Two Merseyside Police Officers were sacked today for gross misconduct after the IPCC upheld a complaint by Kyle Wardle, a man who was wrongly arrested and subjected to five unjustified rounds of Taser in December 2009.
Kyle McArdle was detained by officers from Merseyside Police when he was spotted urinating in an alley off Elliot Street in Liverpool city centre.
Kyle was put into the back of a police van and hit with five rounds of Taser, including three times in 'drive-stun' mode where the weapon was pressed against his chest, leg and upper abdomen. The arresting officers said he was 'violent' and Taser was needed to restrain him.
Taser barbs were also removed from Mr McArdle’s chest in contravention of Association of Chief Police Officers (Acpo) guidelines that say they should only be removed by a medical professional unless there is an ‘operational necessity’. The officer who took them out said he feared Mr McArdle would remove them himself and use them as weapons.
Mr McArdle, 26, was charged with assaulting two of the officers but was found not guilty at a magistrates’ court hearing.
He then made a number of complaints, including that multiple use of Taser in the confined space of a police vanwas disproportionate.
After investigating the complaints Merseyside recommended officers receive management advice about their 'lawful' use of powers.
Unhappy that the force had not properly addressed his complaint about the extent of force used against him, Mr McArdle appealed to the IPCC. The appeal was upheld and the IPCC recommended Merseyside re-investigate, this time considering if the use of Taser would be justified had the victim been lawfully arrested.
Merseyside then asked its lead Taser instructor to examine the case. The officer concluded the force used was "necessary, proportionate, reasonable and in line with the officers’ training and Acpo Association of Chief Police Officers) guidance”.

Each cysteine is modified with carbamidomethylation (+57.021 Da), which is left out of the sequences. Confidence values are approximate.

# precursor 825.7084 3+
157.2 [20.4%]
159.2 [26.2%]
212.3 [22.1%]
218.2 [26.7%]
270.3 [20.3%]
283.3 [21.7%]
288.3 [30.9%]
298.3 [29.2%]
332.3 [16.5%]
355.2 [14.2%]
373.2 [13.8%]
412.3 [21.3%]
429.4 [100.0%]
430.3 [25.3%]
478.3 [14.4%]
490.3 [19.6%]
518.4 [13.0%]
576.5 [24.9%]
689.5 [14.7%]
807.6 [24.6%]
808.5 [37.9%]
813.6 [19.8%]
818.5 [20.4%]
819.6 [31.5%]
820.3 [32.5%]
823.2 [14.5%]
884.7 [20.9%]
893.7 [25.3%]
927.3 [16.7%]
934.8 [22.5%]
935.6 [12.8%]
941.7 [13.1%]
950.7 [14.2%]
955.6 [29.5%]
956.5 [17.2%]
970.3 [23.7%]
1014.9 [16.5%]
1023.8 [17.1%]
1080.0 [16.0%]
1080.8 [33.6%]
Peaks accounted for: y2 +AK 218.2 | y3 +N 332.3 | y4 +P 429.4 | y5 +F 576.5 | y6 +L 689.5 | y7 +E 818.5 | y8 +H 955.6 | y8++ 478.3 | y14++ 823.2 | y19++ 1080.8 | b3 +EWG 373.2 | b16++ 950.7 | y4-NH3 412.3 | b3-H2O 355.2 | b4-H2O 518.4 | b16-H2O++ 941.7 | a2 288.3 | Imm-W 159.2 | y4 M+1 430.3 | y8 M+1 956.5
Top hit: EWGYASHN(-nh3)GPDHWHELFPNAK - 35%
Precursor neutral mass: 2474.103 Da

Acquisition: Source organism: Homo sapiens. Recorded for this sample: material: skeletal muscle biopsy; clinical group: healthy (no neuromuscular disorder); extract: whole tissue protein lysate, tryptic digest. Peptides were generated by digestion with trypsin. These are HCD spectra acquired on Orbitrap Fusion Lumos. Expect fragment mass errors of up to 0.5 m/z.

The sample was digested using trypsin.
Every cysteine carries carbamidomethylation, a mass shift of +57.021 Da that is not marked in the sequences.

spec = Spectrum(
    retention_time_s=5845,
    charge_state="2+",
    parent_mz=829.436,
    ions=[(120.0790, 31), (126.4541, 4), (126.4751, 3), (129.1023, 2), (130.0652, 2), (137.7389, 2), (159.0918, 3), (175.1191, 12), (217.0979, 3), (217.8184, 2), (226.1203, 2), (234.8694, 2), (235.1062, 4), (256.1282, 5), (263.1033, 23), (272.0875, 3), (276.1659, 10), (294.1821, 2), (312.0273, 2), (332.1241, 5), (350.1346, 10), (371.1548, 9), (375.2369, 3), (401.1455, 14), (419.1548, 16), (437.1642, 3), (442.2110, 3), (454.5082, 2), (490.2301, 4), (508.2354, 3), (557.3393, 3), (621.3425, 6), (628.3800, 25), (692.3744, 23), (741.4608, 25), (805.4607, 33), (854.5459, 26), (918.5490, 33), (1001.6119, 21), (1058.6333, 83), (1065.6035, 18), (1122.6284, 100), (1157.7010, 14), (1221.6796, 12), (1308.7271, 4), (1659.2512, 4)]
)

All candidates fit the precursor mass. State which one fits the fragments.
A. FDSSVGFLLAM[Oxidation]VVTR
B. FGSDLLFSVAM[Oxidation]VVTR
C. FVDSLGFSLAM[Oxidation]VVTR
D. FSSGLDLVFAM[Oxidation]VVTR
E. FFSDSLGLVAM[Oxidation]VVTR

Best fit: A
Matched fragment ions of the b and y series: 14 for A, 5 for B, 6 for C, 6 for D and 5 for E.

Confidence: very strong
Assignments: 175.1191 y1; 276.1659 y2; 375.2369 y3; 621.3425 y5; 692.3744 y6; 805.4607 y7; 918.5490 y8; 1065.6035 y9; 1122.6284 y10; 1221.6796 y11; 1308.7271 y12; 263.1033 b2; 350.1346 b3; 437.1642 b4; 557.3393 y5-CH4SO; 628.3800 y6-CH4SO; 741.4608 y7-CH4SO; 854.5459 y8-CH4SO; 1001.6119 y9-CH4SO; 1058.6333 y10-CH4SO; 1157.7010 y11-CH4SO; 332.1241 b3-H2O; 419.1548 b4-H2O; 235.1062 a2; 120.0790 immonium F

A second appeal, which was also upheld, was lodged with the IPCC who found that the officers should have been served with notices for gross misconduct and interviewed under caution. The IPCC also said that insufficient weight was given to Mr McArdle’s version of events and the evidence that supported his account. That evidence included CCTV footage that did not support the officers’ claims that he had been violent and needed to be restrained.
The IPCC also said it was concerned that Merseyside’s lead Taser instructor was uncritical of the officers’ use of the weapon and relied solely on their version of events.
Following the second upheld appeal Merseyside police held a misconduct hearing for two of the officers that began on 30 September. It ended with the dismissal of PCs Simon Jones and Joanne Kelly after gross misconduct was proven. A third officer, Sergeant Charlie Tennant, had already been dismissed from the force for an unrelated matter.
IPCC Commissioner James Dipple-Johnstone said: "To enjoy public confidence it is important police officers only use force, including Taser, as a last resort; and then only at the minimum level necessary for the threat they actually face. The IPCC recognises that there is public concern over the considerable increase in Taser use – not only in the number of officers using it but also in circumstances where it would not have been used previously - and the significant rise in complaints that has accompanied that. Incidents such as this do nothing to alleviate that public concern.
"While we welcome the robust action eventually taken by the force in response to our appeal findings it is a concern that Merseyside’s lead Taser instructor lacked objectivity and presented as fact the officers’ version of events without challenge. It is important that when things do go wrong complaints are addressed thoroughly and responded to robustly. We hope the force will take on board learning from these events for the future.”